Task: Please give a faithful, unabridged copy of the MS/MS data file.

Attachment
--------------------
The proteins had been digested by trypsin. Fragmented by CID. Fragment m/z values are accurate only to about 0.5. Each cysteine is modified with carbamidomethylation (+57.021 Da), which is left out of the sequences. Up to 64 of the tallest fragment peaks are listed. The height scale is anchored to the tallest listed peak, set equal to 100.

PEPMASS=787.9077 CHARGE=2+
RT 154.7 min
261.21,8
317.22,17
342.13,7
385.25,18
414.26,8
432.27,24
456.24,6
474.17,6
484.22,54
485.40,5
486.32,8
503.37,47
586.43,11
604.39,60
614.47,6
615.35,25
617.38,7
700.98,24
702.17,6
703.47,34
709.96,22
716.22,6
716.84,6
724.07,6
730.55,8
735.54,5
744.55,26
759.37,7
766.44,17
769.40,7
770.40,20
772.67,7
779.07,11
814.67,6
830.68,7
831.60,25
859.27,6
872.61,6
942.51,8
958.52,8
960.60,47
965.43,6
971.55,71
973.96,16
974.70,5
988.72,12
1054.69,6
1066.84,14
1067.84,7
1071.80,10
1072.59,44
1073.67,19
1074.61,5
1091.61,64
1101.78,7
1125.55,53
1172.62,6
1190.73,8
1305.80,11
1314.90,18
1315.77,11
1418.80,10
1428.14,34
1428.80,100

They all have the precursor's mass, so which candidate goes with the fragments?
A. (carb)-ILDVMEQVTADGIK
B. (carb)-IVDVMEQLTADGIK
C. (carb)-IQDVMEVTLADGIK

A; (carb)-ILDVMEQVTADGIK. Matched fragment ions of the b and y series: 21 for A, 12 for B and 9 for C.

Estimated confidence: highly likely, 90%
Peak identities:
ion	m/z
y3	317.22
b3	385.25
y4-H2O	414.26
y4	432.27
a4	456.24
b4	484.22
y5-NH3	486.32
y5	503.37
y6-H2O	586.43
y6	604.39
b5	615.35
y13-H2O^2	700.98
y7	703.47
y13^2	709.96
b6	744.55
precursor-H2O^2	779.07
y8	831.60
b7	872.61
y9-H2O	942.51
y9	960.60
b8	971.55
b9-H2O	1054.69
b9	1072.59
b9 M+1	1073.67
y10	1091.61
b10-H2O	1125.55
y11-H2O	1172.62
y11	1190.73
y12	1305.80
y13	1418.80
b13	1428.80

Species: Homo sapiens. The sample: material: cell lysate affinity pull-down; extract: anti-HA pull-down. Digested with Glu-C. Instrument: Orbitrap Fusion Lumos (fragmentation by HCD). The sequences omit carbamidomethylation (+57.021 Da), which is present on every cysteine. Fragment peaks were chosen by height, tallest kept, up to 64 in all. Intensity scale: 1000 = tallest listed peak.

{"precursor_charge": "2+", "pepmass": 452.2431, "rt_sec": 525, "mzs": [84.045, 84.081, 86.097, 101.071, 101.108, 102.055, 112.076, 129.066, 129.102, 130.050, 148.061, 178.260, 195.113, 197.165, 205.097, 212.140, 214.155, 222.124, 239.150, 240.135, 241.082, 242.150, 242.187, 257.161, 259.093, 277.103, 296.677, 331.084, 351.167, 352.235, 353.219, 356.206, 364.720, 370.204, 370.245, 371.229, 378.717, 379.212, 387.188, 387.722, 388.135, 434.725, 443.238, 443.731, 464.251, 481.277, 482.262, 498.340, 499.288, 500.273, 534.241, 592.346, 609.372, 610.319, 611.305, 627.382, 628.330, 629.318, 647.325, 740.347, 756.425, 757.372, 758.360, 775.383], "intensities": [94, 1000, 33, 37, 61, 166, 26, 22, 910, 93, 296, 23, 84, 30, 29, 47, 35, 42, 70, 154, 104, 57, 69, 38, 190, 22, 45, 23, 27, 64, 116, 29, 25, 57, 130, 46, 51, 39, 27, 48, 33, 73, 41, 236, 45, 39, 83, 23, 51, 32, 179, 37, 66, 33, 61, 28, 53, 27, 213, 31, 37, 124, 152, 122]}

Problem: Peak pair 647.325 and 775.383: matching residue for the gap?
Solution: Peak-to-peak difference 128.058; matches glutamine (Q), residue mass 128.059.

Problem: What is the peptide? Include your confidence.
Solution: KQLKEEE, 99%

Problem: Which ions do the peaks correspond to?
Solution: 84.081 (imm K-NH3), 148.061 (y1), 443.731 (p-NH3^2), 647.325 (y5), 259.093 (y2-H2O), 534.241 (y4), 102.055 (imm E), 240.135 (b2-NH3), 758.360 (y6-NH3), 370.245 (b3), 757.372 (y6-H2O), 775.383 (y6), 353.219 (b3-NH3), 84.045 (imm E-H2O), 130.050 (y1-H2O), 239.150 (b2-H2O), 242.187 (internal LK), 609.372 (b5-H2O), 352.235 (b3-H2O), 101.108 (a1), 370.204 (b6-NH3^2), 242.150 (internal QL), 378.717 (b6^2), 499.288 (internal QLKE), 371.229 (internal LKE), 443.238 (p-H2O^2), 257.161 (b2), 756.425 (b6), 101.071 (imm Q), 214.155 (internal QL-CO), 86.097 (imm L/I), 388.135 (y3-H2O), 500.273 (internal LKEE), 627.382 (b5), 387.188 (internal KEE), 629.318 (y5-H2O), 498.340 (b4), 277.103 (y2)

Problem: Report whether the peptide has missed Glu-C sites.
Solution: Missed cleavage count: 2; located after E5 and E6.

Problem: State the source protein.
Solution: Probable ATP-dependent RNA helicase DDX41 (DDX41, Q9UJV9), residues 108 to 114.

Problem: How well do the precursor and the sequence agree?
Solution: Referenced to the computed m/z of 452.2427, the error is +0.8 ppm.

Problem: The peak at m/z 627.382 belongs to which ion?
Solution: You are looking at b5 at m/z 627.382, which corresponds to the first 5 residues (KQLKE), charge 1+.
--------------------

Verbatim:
The proteins had been digested by trypsin. Fragmented by CID. Fragment m/z values are accurate only to about 0.5. Each cysteine is modified with carbamidomethylation (+57.021 Da), which is left out of the sequences. Up to 64 of the tallest fragment peaks are listed. The height scale is anchored to the tallest listed peak, set equal to 100.

PEPMASS=787.9077 CHARGE=2+
RT 154.7 min
261.21,8
317.22,17
342.13,7
385.25,18
414.26,8
432.27,24
456.24,6
474.17,6
484.22,54
485.40,5
486.32,8
503.37,47
586.43,11
604.39,60
614.47,6
615.35,25
617.38,7
700.98,24
702.17,6
703.47,34
709.96,22
716.22,6
716.84,6
724.07,6
730.55,8
735.54,5
744.55,26
759.37,7
766.44,17
769.40,7
770.40,20
772.67,7
779.07,11
814.67,6
830.68,7
831.60,25
859.27,6
872.61,6
942.51,8
958.52,8
960.60,47
965.43,6
971.55,71
973.96,16
974.70,5
988.72,12
1054.69,6
1066.84,14
1067.84,7
1071.80,10
1072.59,44
1073.67,19
1074.61,5
1091.61,64
1101.78,7
1125.55,53
1172.62,6
1190.73,8
1305.80,11
1314.90,18
1315.77,11
1418.80,10
1428.14,34
1428.80,100

They all have the precursor's mass, so which candidate goes with the fragments?
A. (carb)-ILDVMEQVTADGIK
B. (carb)-IVDVMEQLTADGIK
C. (carb)-IQDVMEVTLADGIK

A; (carb)-ILDVMEQVTADGIK. Matched fragment ions of the b and y series: 21 for A, 12 for B and 9 for C.

Estimated confidence: highly likely, 90%
Peak identities:
ion	m/z
y3	317.22
b3	385.25
y4-H2O	414.26
y4	432.27
a4	456.24
b4	484.22
y5-NH3	486.32
y5	503.37
y6-H2O	586.43
y6	604.39
b5	615.35
y13-H2O^2	700.98
y7	703.47
y13^2	709.96
b6	744.55
precursor-H2O^2	779.07
y8	831.60
b7	872.61
y9-H2O	942.51
y9	960.60
b8	971.55
b9-H2O	1054.69
b9	1072.59
b9 M+1	1073.67
y10	1091.61
b10-H2O	1125.55
y11-H2O	1172.62
y11	1190.73
y12	1305.80
y13	1418.80
b13	1428.80

Species: Homo sapiens. The sample: material: cell lysate affinity pull-down; extract: anti-HA pull-down. Digested with Glu-C. Instrument: Orbitrap Fusion Lumos (fragmentation by HCD). The sequences omit carbamidomethylation (+57.021 Da), which is present on every cysteine. Fragment peaks were chosen by height, tallest kept, up to 64 in all. Intensity scale: 1000 = tallest listed peak.

{"precursor_charge": "2+", "pepmass": 452.2431, "rt_sec": 525, "mzs": [84.045, 84.081, 86.097, 101.071, 101.108, 102.055, 112.076, 129.066, 129.102, 130.050, 148.061, 178.260, 195.113, 197.165, 205.097, 212.140, 214.155, 222.124, 239.150, 240.135, 241.082, 242.150, 242.187, 257.161, 259.093, 277.103, 296.677, 331.084, 351.167, 352.235, 353.219, 356.206, 364.720, 370.204, 370.245, 371.229, 378.717, 379.212, 387.188, 387.722, 388.135, 434.725, 443.238, 443.731, 464.251, 481.277, 482.262, 498.340, 499.288, 500.273, 534.241, 592.346, 609.372, 610.319, 611.305, 627.382, 628.330, 629.318, 647.325, 740.347, 756.425, 757.372, 758.360, 775.383], "intensities": [94, 1000, 33, 37, 61, 166, 26, 22, 910, 93, 296, 23, 84, 30, 29, 47, 35, 42, 70, 154, 104, 57, 69, 38, 190, 22, 45, 23, 27, 64, 116, 29, 25, 57, 130, 46, 51, 39, 27, 48, 33, 73, 41, 236, 45, 39, 83, 23, 51, 32, 179, 37, 66, 33, 61, 28, 53, 27, 213, 31, 37, 124, 152, 122]}

Problem: Peak pair 647.325 and 775.383: matching residue for the gap?
Solution: Peak-to-peak difference 128.058; matches glutamine (Q), residue mass 128.059.

Problem: What is the peptide? Include your confidence.
Solution: KQLKEEE, 99%

Problem: Which ions do the peaks correspond to?
Solution: 84.081 (imm K-NH3), 148.061 (y1), 443.731 (p-NH3^2), 647.325 (y5), 259.093 (y2-H2O), 534.241 (y4), 102.055 (imm E), 240.135 (b2-NH3), 758.360 (y6-NH3), 370.245 (b3), 757.372 (y6-H2O), 775.383 (y6), 353.219 (b3-NH3), 84.045 (imm E-H2O), 130.050 (y1-H2O), 239.150 (b2-H2O), 242.187 (internal LK), 609.372 (b5-H2O), 352.235 (b3-H2O), 101.108 (a1), 370.204 (b6-NH3^2), 242.150 (internal QL), 378.717 (b6^2), 499.288 (internal QLKE), 371.229 (internal LKE), 443.238 (p-H2O^2), 257.161 (b2), 756.425 (b6), 101.071 (imm Q), 214.155 (internal QL-CO), 86.097 (imm L/I), 388.135 (y3-H2O), 500.273 (internal LKEE), 627.382 (b5), 387.188 (internal KEE), 629.318 (y5-H2O), 498.340 (b4), 277.103 (y2)

Problem: Report whether the peptide has missed Glu-C sites.
Solution: Missed cleavage count: 2; located after E5 and E6.

Problem: State the source protein.
Solution: Probable ATP-dependent RNA helicase DDX41 (DDX41, Q9UJV9), residues 108 to 114.

Problem: How well do the precursor and the sequence agree?
Solution: Referenced to the computed m/z of 452.2427, the error is +0.8 ppm.

Problem: The peak at m/z 627.382 belongs to which ion?
Solution: You are looking at b5 at m/z 627.382, which corresponds to the first 5 residues (KQLKE), charge 1+.